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Free tax service Publication 555 - Introductory Material Table of Contents Future Developments What's New Important Reminder IntroductionOrdering forms and publications. Free tax service Tax questions. Free tax service Useful Items - You may want to see: Future Developments For the latest information about developments related to Publication 555, such as legislation enacted after it was published, go to www. Free tax service irs. Free tax service gov/pub555. Free tax service What's New Same-sex marriages. Free tax service  For federal tax purposes, individuals of the same sex are married if they were lawfully married in a state (or foreign country) whose laws authorize the marriage of two individuals of the same sex, even if the state (or foreign country) in which they now live does not recognize same-sex marriage. Free tax service The term "spouse" includes an individual married to a person of the same sex if the couple is lawfully married under state (or foreign) law. Free tax service However, individuals who have entered into a registered domestic partnership, civil union, or other similar relationship that is not called a marriage under state (or foreign) law are not married for federal tax purposes. Free tax service The word “state” as used here includes the District of Columbia, Puerto Rico, and U. Free tax service S. Free tax service territories and possessions. Free tax service It means any domestic jurisdiction that has the legal authority to sanction marriages. Free tax service The term “foreign country” means any foreign jurisdiction that has the legal authority to sanction marriages. Free tax service If individuals of the same sex are married, they generally must use the married filing jointly or married filing separately filing status. Free tax service However, if they did not live together during the last 6 months of the year, one or both of them may be able to use the head of household filing status. Free tax service For details, see Publication 501, Exemptions, Standard Deduction, and Filing Information. Free tax service Also see Revenue Ruling 2013-17 and Answers to Frequently Asked Questions for Individuals of the Same Sex Who Are Married Under State Law on IRS. Free tax service gov. Free tax service Important Reminder Photographs of missing children. Free tax service  The Internal Revenue Service is a proud partner with the National Center for Missing and Exploited Children. Free tax service Photographs of missing children selected by the Center may appear in this publication on pages that would otherwise be blank. Free tax service You can help bring these children home by looking at the photographs and calling 1-800-THE-LOST (1-800-843-5678) if you recognize a child. Free tax service Introduction This publication is for married taxpayers who are domiciled in one of the following community property states: Arizona, California, Idaho, Louisiana, Nevada, New Mexico, Texas, Washington, or Wisconsin. Free tax service This publication does not address the federal tax treatment of income or property subject to the “community property” election under Alaska state laws. Free tax service Community property laws affect how you figure your income on your federal income tax return if you are married, live in a community property state or country, and file separate returns. Free tax service If you are married, your tax usually will be less if you file married filing jointly than if you file married filing separately. Free tax service However, sometimes it can be to your advantage to file separate returns. Free tax service If you and your spouse file separate returns, you have to determine your community income and your separate income. Free tax service Community property laws also affect your basis in property you inherit from a married person who lived in a community property state. Free tax service See Death of spouse , later. Free tax service Registered domestic partners. Free tax service    This publication is also for registered domestic partners who are domiciled in Nevada, Washington, or California. Free tax service Registered domestic partners in Nevada, Washington, or California generally must follow state community property laws and report half the combined community income of the individual and his or her registered domestic partner. Free tax service   Registered domestic partners are not married for federal tax purposes. Free tax service They can use the single filing status, or if they qualify, the head of household filing status. Free tax service    You can find answers to frequently asked questions by going to www. Free tax service irs. Free tax service gov/pub555 and clicking on Answers to Frequently Asked Questions for Registered Domestic Partners and Individuals in Civil Unions under Other Items You May Find Useful. Free tax service Comments and suggestions. Free tax service    We welcome your comments about this publication and your suggestions for future editions. Free tax service   You can write to us at the following address: Internal Revenue Service Tax Forms and Publications Division 1111 Constitution Ave. Free tax service NW, IR-6526 Washington, DC 20224   We respond to many letters by telephone. Free tax service Therefore, it would be helpful if you would include your daytime phone number, including the area code, in your correspondence. Free tax service   You can send your comments from www. Free tax service irs. Free tax service gov/formspubs. Free tax service Click on “More Information” and then on “Give us feedback on forms and publications. Free tax service ”   Although we cannot respond individually to each comment received, we do appreciate your feedback and will consider your comments as we revise our tax products. Free tax service Ordering forms and publications. Free tax service    Visit www. Free tax service irs. Free tax service gov/formspubs to download forms and publications, call 1-800-TAX-FORM (1-800-829-3676), or write to the address below and receive a response within 10 days after your request is received. Free tax service Internal Revenue Service 1201 N. Free tax service Mitsubishi Motorway Bloomington, IL 61705-6613 Tax questions. Free tax service    If you have a tax question, check the information available on IRS. Free tax service gov or call 1-800-829-1040. Free tax service We cannot answer tax questions sent to either of the above addresses. Free tax service Useful Items - You may want to see: Publication 504 Divorced or Separated Individuals 505 Tax Withholding and Estimated Tax 971 Innocent Spouse Relief Form (and Instructions) 8857 Request for Innocent Spouse Relief 8958 Allocation of Tax Amounts Between Certain Individuals in Community Property States  See How To Get Tax Help near the end of this publication for information about getting these publications and forms. Free tax service Prev  Up  Next   Home   More Online Publications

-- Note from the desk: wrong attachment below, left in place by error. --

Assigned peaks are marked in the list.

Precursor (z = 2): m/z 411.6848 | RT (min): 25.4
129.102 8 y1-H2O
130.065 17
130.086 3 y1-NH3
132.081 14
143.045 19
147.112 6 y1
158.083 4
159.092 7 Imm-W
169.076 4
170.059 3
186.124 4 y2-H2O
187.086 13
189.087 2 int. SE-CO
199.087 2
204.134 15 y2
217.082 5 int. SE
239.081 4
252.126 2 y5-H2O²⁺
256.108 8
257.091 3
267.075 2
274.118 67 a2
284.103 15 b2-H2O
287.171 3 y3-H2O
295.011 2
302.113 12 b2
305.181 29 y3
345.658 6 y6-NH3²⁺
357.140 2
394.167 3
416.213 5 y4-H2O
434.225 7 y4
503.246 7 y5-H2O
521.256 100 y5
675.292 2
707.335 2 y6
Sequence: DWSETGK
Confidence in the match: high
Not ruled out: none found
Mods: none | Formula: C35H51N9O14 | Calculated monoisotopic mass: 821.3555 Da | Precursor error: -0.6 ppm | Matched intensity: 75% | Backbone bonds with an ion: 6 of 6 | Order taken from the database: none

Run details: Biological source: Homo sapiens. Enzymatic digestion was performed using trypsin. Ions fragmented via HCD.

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Free tax service 13. Free tax service   Basis of Property Table of Contents Introduction Useful Items - You may want to see: Cost BasisReal Property Adjusted BasisIncreases to Basis Decreases to Basis Basis Other Than CostProperty Received for Services Taxable Exchanges Involuntary Conversions Nontaxable Exchanges Property Transferred From a Spouse Property Received as a Gift Inherited Property Property Changed From Personal to Business or Rental Use Stocks and Bonds Introduction This chapter discusses how to figure your basis in property. Free tax service It is divided into the following sections. Free tax service Cost basis. Free tax service Adjusted basis. Free tax service Basis other than cost. Free tax service Your basis is the amount of your investment in property for tax purposes. Free tax service Use the basis to figure gain or loss on the sale, exchange, or other disposition of property. Free tax service Also use it to figure deductions for depreciation, amortization, depletion, and casualty losses. Free tax service If you use property for both business or investment purposes and for personal purposes, you must allocate the basis based on the use. Free tax service Only the basis allocated to the business or investment use of the property can be depreciated. Free tax service Your original basis in property is adjusted (increased or decreased) by certain events. Free tax service For example, if you make improvements to the property, increase your basis. Free tax service If you take deductions for depreciation or casualty losses, or claim certain credits, reduce your basis. Free tax service Keep accurate records of all items that affect the basis of your property. Free tax service For more information on keeping records, see chapter 1. Free tax service Useful Items - You may want to see: Publication 15-B Employer's Tax Guide to Fringe Benefits 525 Taxable and Nontaxable Income 535 Business Expenses 537 Installment Sales 544 Sales and Other Dispositions of Assets 550 Investment Income and Expenses 551 Basis of Assets 946 How To Depreciate Property Cost Basis The basis of property you buy is usually its cost. Free tax service The cost is the amount you pay in cash, debt obligations, other property, or services. Free tax service Your cost also includes amounts you pay for the following items: Sales tax, Freight, Installation and testing, Excise taxes, Legal and accounting fees (when they must be capitalized), Revenue stamps, Recording fees, and Real estate taxes (if you assume liability for the seller). Free tax service In addition, the basis of real estate and business assets may include other items. Free tax service Loans with low or no interest. Free tax service    If you buy property on a time-payment plan that charges little or no interest, the basis of your property is your stated purchase price minus any amount considered to be unstated interest. Free tax service You generally have unstated interest if your interest rate is less than the applicable federal rate. Free tax service   For more information, see Unstated Interest and Original Issue Discount (OID) in Publication 537. Free tax service Real Property Real property, also called real estate, is land and generally anything built on, growing on, or attached to land. Free tax service If you buy real property, certain fees and other expenses you pay are part of your cost basis in the property. Free tax service Lump sum purchase. Free tax service   If you buy buildings and the land on which they stand for a lump sum, allocate the cost basis among the land and the buildings. Free tax service Allocate the cost basis according to the respective fair market values (FMVs) of the land and buildings at the time of purchase. Free tax service Figure the basis of each asset by multiplying the lump sum by a fraction. Free tax service The numerator is the FMV of that asset and the denominator is the FMV of the whole property at the time of purchase. Free tax service    If you are not certain of the FMVs of the land and buildings, you can allocate the basis according to their assessed values for real estate tax purposes. Free tax service Fair market value (FMV). Free tax service   FMV is the price at which the property would change hands between a willing buyer and a willing seller, neither having to buy or sell, and both having reasonable knowledge of all the necessary facts. Free tax service Sales of similar property on or about the same date may be helpful in figuring the FMV of the property. Free tax service Assumption of mortgage. Free tax service   If you buy property and assume (or buy the property subject to) an existing mortgage on the property, your basis includes the amount you pay for the property plus the amount to be paid on the mortgage. Free tax service Settlement costs. Free tax service   Your basis includes the settlement fees and closing costs you paid for buying the property. Free tax service (A fee for buying property is a cost that must be paid even if you buy the property for cash. Free tax service ) Do not include fees and costs for getting a loan on the property in your basis. Free tax service   The following are some of the settlement fees or closing costs you can include in the basis of your property. Free tax service Abstract fees (abstract of title fees). Free tax service Charges for installing utility services. Free tax service Legal fees (including fees for the title search and preparation of the sales contract and deed). Free tax service Recording fees. Free tax service Survey fees. Free tax service Transfer taxes. Free tax service Owner's title insurance. Free tax service Any amounts the seller owes that you agree to pay, such as back taxes or interest, recording or mortgage fees, charges for improvements or repairs, and sales commissions. Free tax service   Settlement costs do not include amounts placed in escrow for the future payment of items such as taxes and insurance. Free tax service   The following are some of the settlement fees and closing costs you cannot include in the basis of property. Free tax service Casualty insurance premiums. Free tax service Rent for occupancy of the property before closing. Free tax service Charges for utilities or other services related to occupancy of the property before closing. Free tax service Charges connected with getting a loan, such as points (discount points, loan origination fees), mortgage insurance premiums, loan assumption fees, cost of a credit report, and fees for an appraisal required by a lender. Free tax service Fees for refinancing a mortgage. Free tax service Real estate taxes. Free tax service   If you pay real estate taxes the seller owed on real property you bought, and the seller did not reimburse you, treat those taxes as part of your basis. Free tax service You cannot deduct them as an expense. Free tax service    If you reimburse the seller for taxes the seller paid for you, you can usually deduct that amount as an expense in the year of purchase. Free tax service Do not include that amount in the basis of your property. Free tax service If you did not reimburse the seller, you must reduce your basis by the amount of those taxes. Free tax service Points. Free tax service   If you pay points to get a loan (including a mortgage, second mortgage, line of credit, or a home equity loan), do not add the points to the basis of the related property. Free tax service Generally, you deduct the points over the term of the loan. Free tax service For more information on how to deduct points, see chapter 23. Free tax service Points on home mortgage. Free tax service   Special rules may apply to points you and the seller pay when you get a mortgage to buy your main home. Free tax service If certain requirements are met, you can deduct the points in full for the year in which they are paid. Free tax service Reduce the basis of your home by any seller-paid points. Free tax service Adjusted Basis Before figuring gain or loss on a sale, exchange, or other disposition of property or figuring allowable depreciation, depletion, or amortization, you must usually make certain adjustments (increases and decreases) to the cost basis or basis other than cost (discussed later) of the property. Free tax service The result is the adjusted basis. Free tax service Increases to Basis Increase the basis of any property by all items properly added to a capital account. Free tax service Examples of items that increase basis are shown in Table 13-1. Free tax service These include the items discussed below. Free tax service Improvements. Free tax service   Add to your basis in property the cost of improvements having a useful life of more than 1 year, that increase the value of the property, lengthen its life, or adapt it to a different use. Free tax service For example, improvements include putting a recreation room in your unfinished basement, adding another bathroom or bedroom, putting up a fence, putting in new plumbing or wiring, installing a new roof, or paving your driveway. Free tax service Assessments for local improvements. Free tax service   Add to the basis of property assessments for improvements such as streets and sidewalks if they increase the value of the property assessed. Free tax service Do not deduct them as taxes. Free tax service However, you can deduct as taxes assessments for maintenance or repairs, or for meeting interest charges related to the improvements. Free tax service Example. Free tax service Your city changes the street in front of your store into an enclosed pedestrian mall and assesses you and other affected property owners for the cost of the conversion. Free tax service Add the assessment to your property's basis. Free tax service In this example, the assessment is a depreciable asset. Free tax service Decreases to Basis Decrease the basis of any property by all items that represent a return of capital for the period during which you held the property. Free tax service Examples of items that decrease basis are shown in Table 13-1. Free tax service These include the items discussed below. Free tax service Table 13-1. Free tax service Examples of Adjustments to Basis Increases to Basis Decreases to Basis • Capital improvements: • Exclusion from income of   Putting an addition on your home subsidies for energy conservation   Replacing an entire roof measures   Paving your driveway     Installing central air conditioning • Casualty or theft loss deductions   Rewiring your home and insurance reimbursements       • Assessments for local improvements:     Water connections     Extending utility service lines to the property • Postponed gain from the sale of a home   Sidewalks • Alternative motor vehicle credit  (Form 8910)   Roads       • Alternative fuel vehicle refueling     property credit (Form 8911)           • Residential energy credits (Form 5695)       • Casualty losses: • Depreciation and section 179 deduction   Restoring damaged property     • Nontaxable corporate distributions • Legal fees:     Cost of defending and perfecting a title • Certain canceled debt excluded from   Fees for getting a reduction of an assessment income     • Zoning costs • Easements           • Adoption tax benefits Casualty and theft losses. Free tax service   If you have a casualty or theft loss, decrease the basis in your property by any insurance proceeds or other reimbursement and by any deductible loss not covered by insurance. Free tax service    You must increase your basis in the property by the amount you spend on repairs that restore the property to its pre-casualty condition. Free tax service   For more information on casualty and theft losses, see chapter 25. Free tax service Depreciation and section 179 deduction. Free tax service   Decrease the basis of your qualifying business property by any section 179 deduction you take and the depreciation you deducted, or could have deducted (including any special depreciation allowance), on your tax returns under the method of depreciation you selected. Free tax service   For more information about depreciation and the section 179 deduction, see Publication 946 and the Instructions for Form 4562. Free tax service Example. Free tax service You owned a duplex used as rental property that cost you $40,000, of which $35,000 was allocated to the building and $5,000 to the land. Free tax service You added an improvement to the duplex that cost $10,000. Free tax service In February last year, the duplex was damaged by fire. Free tax service Up to that time, you had been allowed depreciation of $23,000. Free tax service You sold some salvaged material for $1,300 and collected $19,700 from your insurance company. Free tax service You deducted a casualty loss of $1,000 on your income tax return for last year. Free tax service You spent $19,000 of the insurance proceeds for restoration of the duplex, which was completed this year. Free tax service You must use the duplex's adjusted basis after the restoration to determine depreciation for the rest of the property's recovery period. Free tax service Figure the adjusted basis of the duplex as follows: Original cost of duplex $35,000 Addition to duplex 10,000 Total cost of duplex $45,000 Minus: Depreciation 23,000 Adjusted basis before casualty $22,000 Minus: Insurance proceeds $19,700     Deducted casualty loss 1,000     Salvage proceeds 1,300 22,000 Adjusted basis after casualty $-0- Add: Cost of restoring duplex 19,000 Adjusted basis after restoration $19,000 Note. Free tax service Your basis in the land is its original cost of $5,000. Free tax service Easements. Free tax service   The amount you receive for granting an easement is generally considered to be proceeds from the sale of an interest in real property. Free tax service It reduces the basis of the affected part of the property. Free tax service If the amount received is more than the basis of the part of the property affected by the easement, reduce your basis in that part to zero and treat the excess as a recognized gain. Free tax service   If the gain is on a capital asset, see chapter 16 for information about how to report it. Free tax service If the gain is on property used in a trade or business, see Publication 544 for information about how to report it. Free tax service Exclusion of subsidies for energy conservation measures. Free tax service   You can exclude from gross income any subsidy you received from a public utility company for the purchase or installation of an energy conservation measure for a dwelling unit. Free tax service Reduce the basis of the property for which you received the subsidy by the excluded amount. Free tax service For more information about this subsidy, see chapter 12. Free tax service Postponed gain from sale of home. Free tax service    If you postponed gain from the sale of your main home under rules in effect before May 7, 1997, you must reduce the basis of the home you acquired as a replacement by the amount of the postponed gain. Free tax service For more information on the rules for the sale of a home, see chapter 15. Free tax service Basis Other Than Cost There are many times when you cannot use cost as basis. Free tax service In these cases, the fair market value or the adjusted basis of the property can be used. Free tax service Fair market value (FMV) and adjusted basis were discussed earlier. Free tax service Property Received for Services If you receive property for your services, include the FMV of the property in income. Free tax service The amount you include in income becomes your basis. Free tax service If the services were performed for a price agreed on beforehand, it will be accepted as the FMV of the property if there is no evidence to the contrary. Free tax service Restricted property. Free tax service   If you receive property for your services and the property is subject to certain restrictions, your basis in the property is its FMV when it becomes substantially vested. Free tax service However, this rule does not apply if you make an election to include in income the FMV of the property at the time it is transferred to you, less any amount you paid for it. Free tax service Property is substantially vested when it is transferable or when it is not subject to a substantial risk of forfeiture (you do not have a good chance of losing it). Free tax service For more information, see Restricted Property in Publication 525. Free tax service Bargain purchases. Free tax service   A bargain purchase is a purchase of an item for less than its FMV. Free tax service If, as compensation for services, you buy goods or other property at less than FMV, include the difference between the purchase price and the property's FMV in your income. Free tax service Your basis in the property is its FMV (your purchase price plus the amount you include in income). Free tax service   If the difference between your purchase price and the FMV is a qualified employee discount, do not include the difference in income. Free tax service However, your basis in the property is still its FMV. Free tax service See Employee Discounts in Publication 15-B. Free tax service Taxable Exchanges A taxable exchange is one in which the gain is taxable or the loss is deductible. Free tax service A taxable gain or deductible loss also is known as a recognized gain or loss. Free tax service If you receive property in exchange for other property in a taxable exchange, the basis of the property you receive is usually its FMV at the time of the exchange. Free tax service Involuntary Conversions If you receive replacement property as a result of an involuntary conversion, such as a casualty, theft, or condemnation, figure the basis of the replacement property using the basis of the converted property. Free tax service Similar or related property. Free tax service   If you receive replacement property similar or related in service or use to the converted property, the replacement property's basis is the same as the converted property's basis on the date of the conversion, with the following adjustments. Free tax service Decrease the basis by the following. Free tax service Any loss you recognize on the involuntary conversion. Free tax service Any money you receive that you do not spend on similar property. Free tax service Increase the basis by the following. Free tax service Any gain you recognize on the involuntary conversion. Free tax service Any cost of acquiring the replacement property. Free tax service Money or property not similar or related. Free tax service    If you receive money or property not similar or related in service or use to the converted property, and you buy replacement property similar or related in service or use to the converted property, the basis of the replacement property is its cost decreased by the gain not recognized on the conversion. Free tax service Example. Free tax service The state condemned your property. Free tax service The adjusted basis of the property was $26,000 and the state paid you $31,000 for it. Free tax service You realized a gain of $5,000 ($31,000 − $26,000). Free tax service You bought replacement property similar in use to the converted property for $29,000. Free tax service You recognize a gain of $2,000 ($31,000 − $29,000), the unspent part of the payment from the state. Free tax service Your unrecognized gain is $3,000, the difference between the $5,000 realized gain and the $2,000 recognized gain. Free tax service The basis of the replacement property is figured as follows: Cost of replacement property $29,000 Minus: Gain not recognized 3,000 Basis of replacement property $26,000 Allocating the basis. Free tax service   If you buy more than one piece of replacement property, allocate your basis among the properties based on their respective costs. Free tax service Basis for depreciation. Free tax service   Special rules apply in determining and depreciating the basis of MACRS property acquired in an involuntary conversion. Free tax service For information, see What Is the Basis of Your Depreciable Property? in chapter 1 of Publication 946. Free tax service Nontaxable Exchanges A nontaxable exchange is an exchange in which you are not taxed on any gain and you cannot deduct any loss. Free tax service If you receive property in a nontaxable exchange, its basis is generally the same as the basis of the property you transferred. Free tax service See Nontaxable Trades in chapter 14. Free tax service Like-Kind Exchanges The exchange of property for the same kind of property is the most common type of nontaxable exchange. Free tax service To qualify as a like-kind exchange, the property traded and the property received must be both of the following. Free tax service Qualifying property. Free tax service Like-kind property. Free tax service The basis of the property you receive is generally the same as the adjusted basis of the property you gave up. Free tax service If you trade property in a like-kind exchange and also pay money, the basis of the property received is the adjusted basis of the property you gave up increased by the money you paid. Free tax service Qualifying property. Free tax service   In a like-kind exchange, you must hold for investment or for productive use in your trade or business both the property you give up and the property you receive. Free tax service Like-kind property. Free tax service   There must be an exchange of like-kind property. Free tax service Like-kind properties are properties of the same nature or character, even if they differ in grade or quality. Free tax service The exchange of real estate for real estate and personal property for similar personal property are exchanges of like-kind property. Free tax service Example. Free tax service You trade in an old truck used in your business with an adjusted basis of $1,700 for a new one costing $6,800. Free tax service The dealer allows you $2,000 on the old truck, and you pay $4,800. Free tax service This is a like-kind exchange. Free tax service The basis of the new truck is $6,500 (the adjusted basis of the old one, $1,700, plus the amount you paid, $4,800). Free tax service If you sell your old truck to a third party for $2,000 instead of trading it in and then buy a new one from the dealer, you have a taxable gain of $300 on the sale (the $2,000 sale price minus the $1,700 adjusted basis). Free tax service The basis of the new truck is the price you pay the dealer. Free tax service Partially nontaxable exchanges. Free tax service   A partially nontaxable exchange is an exchange in which you receive unlike property or money in addition to like-kind property. Free tax service The basis of the property you receive is the same as the adjusted basis of the property you gave up, with the following adjustments. Free tax service Decrease the basis by the following amounts. Free tax service Any money you receive. Free tax service Any loss you recognize on the exchange. Free tax service Increase the basis by the following amounts. Free tax service Any additional costs you incur. Free tax service Any gain you recognize on the exchange. Free tax service If the other party to the exchange assumes your liabilities, treat the debt assumption as money you received in the exchange. Free tax service Allocation of basis. Free tax service   If you receive like-kind and unlike properties in the exchange, allocate the basis first to the unlike property, other than money, up to its FMV on the date of the exchange. Free tax service The rest is the basis of the like-kind property. Free tax service More information. Free tax service   See Like-Kind Exchanges in chapter 1 of Publication 544 for more information. Free tax service Basis for depreciation. Free tax service   Special rules apply in determining and depreciating the basis of MACRS property acquired in a like-kind exchange. Free tax service For information, see What Is the Basis of Your Depreciable Property? in chapter 1 of Publication 946. Free tax service Property Transferred From a Spouse The basis of property transferred to you or transferred in trust for your benefit by your spouse is the same as your spouse's adjusted basis. Free tax service The same rule applies to a transfer by your former spouse that is incident to divorce. Free tax service However, for property transferred in trust, adjust your basis for any gain recognized by your spouse or former spouse if the liabilities assumed, plus the liabilities to which the property is subject, are more than the adjusted basis of the property transferred. Free tax service If the property transferred to you is a series E, series EE, or series I U. Free tax service S. Free tax service savings bond, the transferor must include in income the interest accrued to the date of transfer. Free tax service Your basis in the bond immediately after the transfer is equal to the transferor's basis increased by the interest income includible in the transferor's income. Free tax service For more information on these bonds, see chapter 7. Free tax service At the time of the transfer, the transferor must give you the records needed to determine the adjusted basis and holding period of the property as of the date of the transfer. Free tax service For more information about the transfer of property from a spouse, see chapter 14. Free tax service Property Received as a Gift To figure the basis of property you receive as a gift, you must know its adjusted basis to the donor just before it was given to you, its FMV at the time it was given to you, and any gift tax paid on it. Free tax service FMV less than donor's adjusted basis. Free tax service   If the FMV of the property at the time of the gift is less than the donor's adjusted basis, your basis depends on whether you have a gain or a loss when you dispose of the property. Free tax service Your basis for figuring gain is the same as the donor's adjusted basis plus or minus any required adjustments to basis while you held the property. Free tax service Your basis for figuring loss is its FMV when you received the gift plus or minus any required adjustments to basis while you held the property. Free tax service See Adjusted Basis , earlier. Free tax service Example. Free tax service You received an acre of land as a gift. Free tax service At the time of the gift, the land had an FMV of $8,000. Free tax service The donor's adjusted basis was $10,000. Free tax service After you received the property, no events occurred to increase or decrease your basis. Free tax service If you later sell the property for $12,000, you will have a $2,000 gain because you must use the donor's adjusted basis at the time of the gift ($10,000) as your basis to figure gain. Free tax service If you sell the property for $7,000, you will have a $1,000 loss because you must use the FMV at the time of the gift ($8,000) as your basis to figure loss. Free tax service If the sales price is between $8,000 and $10,000, you have neither gain nor loss. Free tax service Business property. Free tax service   If you hold the gift as business property, your basis for figuring any depreciation, depletion, or amortization deductions is the same as the donor's adjusted basis plus or minus any required adjustments to basis while you hold the property. Free tax service FMV equal to or greater than donor's adjusted basis. Free tax service   If the FMV of the property is equal to or greater than the donor's adjusted basis, your basis is the donor's adjusted basis at the time you received the gift. Free tax service Increase your basis by all or part of any gift tax paid, depending on the date of the gift, explained later. Free tax service   Also, for figuring gain or loss from a sale or other disposition or for figuring depreciation, depletion, or amortization deductions on business property, you must increase or decrease your basis (the donor's adjusted basis) by any required adjustments to basis while you held the property. Free tax service See Adjusted Basis , earlier. Free tax service   If you received a gift during the tax year, increase your basis in the gift (the donor's adjusted basis) by the part of the gift tax paid on it due to the net increase in value of the gift. Free tax service Figure the increase by multiplying the gift tax paid by a fraction. Free tax service The numerator of the fraction is the net increase in value of the gift and the denominator is the amount of the gift. Free tax service   The net increase in value of the gift is the FMV of the gift minus the donor's adjusted basis. Free tax service The amount of the gift is its value for gift tax purposes after reduction by any annual exclusion and marital or charitable deduction that applies to the gift. Free tax service Example. Free tax service In 2013, you received a gift of property from your mother that had an FMV of $50,000. Free tax service Her adjusted basis was $20,000. Free tax service The amount of the gift for gift tax purposes was $36,000 ($50,000 minus the $14,000 annual exclusion). Free tax service She paid a gift tax of $7,320 on the property. Free tax service Your basis is $26,076, figured as follows: Fair market value $50,000 Minus: Adjusted basis −20,000 Net increase in value $30,000     Gift tax paid $7,320 Multiplied by ($30,000 ÷ $36,000) × . Free tax service 83 Gift tax due to net increase in value $6,076 Adjusted basis of property to your mother +20,000 Your basis in the property $26,076 Note. Free tax service If you received a gift before 1977, your basis in the gift (the donor's adjusted basis) includes any gift tax paid on it. Free tax service However, your basis cannot exceed the FMV of the gift at the time it was given to you. Free tax service Inherited Property Your basis in property you inherited from a decedent, who died before January 1, 2010, or after December 31, 2010, is generally one of the following: The FMV of the property at the date of the decedent's death. Free tax service The FMV on the alternate valuation date if the personal representative for the estate elects to use alternate valuation. Free tax service The value under the special-use valuation method for real property used in farming or a closely held business if elected for estate tax purposes. Free tax service The decedent's adjusted basis in land to the extent of the value excluded from the decedent's taxable estate as a qualified conservation easement. Free tax service If a federal estate tax return does not have to be filed, your basis in the inherited property is its appraised value at the date of death for state inheritance or transmission taxes. Free tax service For more information, see the instructions to Form 706, United States Estate (and Generation-Skipping Transfer) Tax Return. Free tax service Property inherited from a decedent who died in 2010. Free tax service   If you inherited property from a decedent who died in 2010, special rules may apply. Free tax service For more information, see Publication 4895, Tax Treatment of Property Acquired From a Decedent Dying in 2010. Free tax service Community property. Free tax service   In community property states (Arizona, California, Idaho, Louisiana, Nevada, New Mexico, Texas, Washington, and Wisconsin), husband and wife are each usually considered to own half the community property. Free tax service When either spouse dies, the total value of the community property, even the part belonging to the surviving spouse, generally becomes the basis of the entire property. Free tax service For this rule to apply, at least half the value of the community property interest must be includible in the decedent's gross estate, whether or not the estate must file a return. Free tax service Example. Free tax service You and your spouse owned community property that had a basis of $80,000. Free tax service When your spouse died, half the FMV of the community interest was includible in your spouse's estate. Free tax service The FMV of the community interest was $100,000. Free tax service The basis of your half of the property after the death of your spouse is $50,000 (half of the $100,000 FMV). Free tax service The basis of the other half to your spouse's heirs is also $50,000. Free tax service For more information about community property, see Publication 555, Community Property. Free tax service Property Changed From Personal to Business or Rental Use If you hold property for personal use and then change it to business use or use it to produce rent, you can begin to depreciate the property at the time of the change. Free tax service To do so, you must figure its basis for depreciation at the time of the change. Free tax service An example of changing property held for personal use to business or rental use would be renting out your former personal residence. Free tax service Basis for depreciation. Free tax service   The basis for depreciation is the lesser of the following amounts. Free tax service The FMV of the property on the date of the change. Free tax service Your adjusted basis on the date of the change. Free tax service Example. Free tax service Several years ago, you paid $160,000 to have your house built on a lot that cost $25,000. Free tax service You paid $20,000 for permanent improvements to the house and claimed a $2,000 casualty loss deduction for damage to the house before changing the property to rental use last year. Free tax service Because land is not depreciable, you include only the cost of the house when figuring the basis for depreciation. Free tax service Your adjusted basis in the house when you changed its use was $178,000 ($160,000 + $20,000 − $2,000). Free tax service On the same date, your property had an FMV of $180,000, of which $15,000 was for the land and $165,000 was for the house. Free tax service The basis for figuring depreciation on the house is its FMV on the date of the change ($165,000) because it is less than your adjusted basis ($178,000). Free tax service Sale of property. Free tax service   If you later sell or dispose of property changed to business or rental use, the basis you use will depend on whether you are figuring gain or loss. Free tax service Gain. Free tax service   The basis for figuring a gain is your adjusted basis in the property when you sell the property. Free tax service Example. Free tax service Assume the same facts as in the previous example except that you sell the property at a gain after being allowed depreciation deductions of $37,500. Free tax service Your adjusted basis for figuring gain is $165,500 ($178,000 + $25,000 (land) − $37,500). Free tax service Loss. Free tax service   Figure the basis for a loss starting with the smaller of your adjusted basis or the FMV of the property at the time of the change to business or rental use. Free tax service Then make adjustments (increases and decreases) for the period after the change in the property's use, as discussed earlier under Adjusted Basis . Free tax service Example. Free tax service Assume the same facts as in the previous example, except that you sell the property at a loss after being allowed depreciation deductions of $37,500. Free tax service In this case, you would start with the FMV on the date of the change to rental use ($180,000), because it is less than the adjusted basis of $203,000 ($178,000 + $25,000 (land)) on that date. Free tax service Reduce that amount ($180,000) by the depreciation deductions ($37,500). Free tax service The basis for loss is $142,500 ($180,000 − $37,500). Free tax service Stocks and Bonds The basis of stocks or bonds you buy generally is the purchase price plus any costs of purchase, such as commissions and recording or transfer fees. Free tax service If you get stocks or bonds other than by purchase, your basis is usually determined by the FMV or the previous owner's adjusted basis, as discussed earlier. Free tax service You must adjust the basis of stocks for certain events that occur after purchase. Free tax service For example, if you receive additional stock from nontaxable stock dividends or stock splits, reduce your basis for each share of stock by dividing the adjusted basis of the old stock by the number of shares of old and new stock. Free tax service This rule applies only when the additional stock received is identical to the stock held. Free tax service Also reduce your basis when you receive nontaxable distributions. Free tax service They are a return of capital. Free tax service Example. Free tax service In 2011 you bought 100 shares of XYZ stock for $1,000 or $10 a share. Free tax service In 2012 you bought 100 shares of XYZ stock for $1,600 or $16 a share. Free tax service In 2013 XYZ declared a 2-for-1 stock split. Free tax service You now have 200 shares of stock with a basis of $5 a share and 200 shares with a basis of $8 a share. Free tax service Other basis. Free tax service   There are other ways to figure the basis of stocks or bonds depending on how you acquired them. Free tax service For detailed information, see Stocks and Bonds under Basis of Investment Property in chapter 4 of Publication 550. Free tax service Identifying stocks or bonds sold. Free tax service   If you can adequately identify the shares of stock or the bonds you sold, their basis is the cost or other basis of the particular shares of stocks or bonds. Free tax service If you buy and sell securities at various times in varying quantities and you cannot adequately identify the shares you sell, the basis of the securities you sell is the basis of the securities you acquired first. Free tax service For more information about identifying securities you sell, see Stocks and Bonds under Basis of Investment Property in chapter 4 of Publication 550. Free tax service Mutual fund shares. Free tax service   If you sell mutual fund shares you acquired at various times and prices and left on deposit in an account kept by a custodian or agent, you can elect to use an average basis. Free tax service For more information, see Publication 550. Free tax service Bond premium. Free tax service   If you buy a taxable bond at a premium and elect to amortize the premium, reduce the basis of the bond by the amortized premium you deduct each year. Free tax service See Bond Premium Amortization in chapter 3 of Publication 550 for more information. Free tax service Although you cannot deduct the premium on a tax-exempt bond, you must amortize the premium each year and reduce your basis in the bond by the amortized amount. Free tax service Original issue discount (OID) on debt instruments. Free tax service   You must increase your basis in an OID debt instrument by the OID you include in income for that instrument. Free tax service See Original Issue Discount (OID) in chapter 7 and Publication 1212, Guide To Original Issue Discount (OID) Instruments. Free tax service Tax-exempt obligations. Free tax service    OID on tax-exempt obligations is generally not taxable. Free tax service However, when you dispose of a tax-exempt obligation issued after September 3, 1982, and acquired after March 1, 1984, you must accrue OID on the obligation to determine its adjusted basis. Free tax service The accrued OID is added to the basis of the obligation to determine your gain or loss. Free tax service See chapter 4 of Publication 550. Free tax service Prev  Up  Next   Home   More Online Publications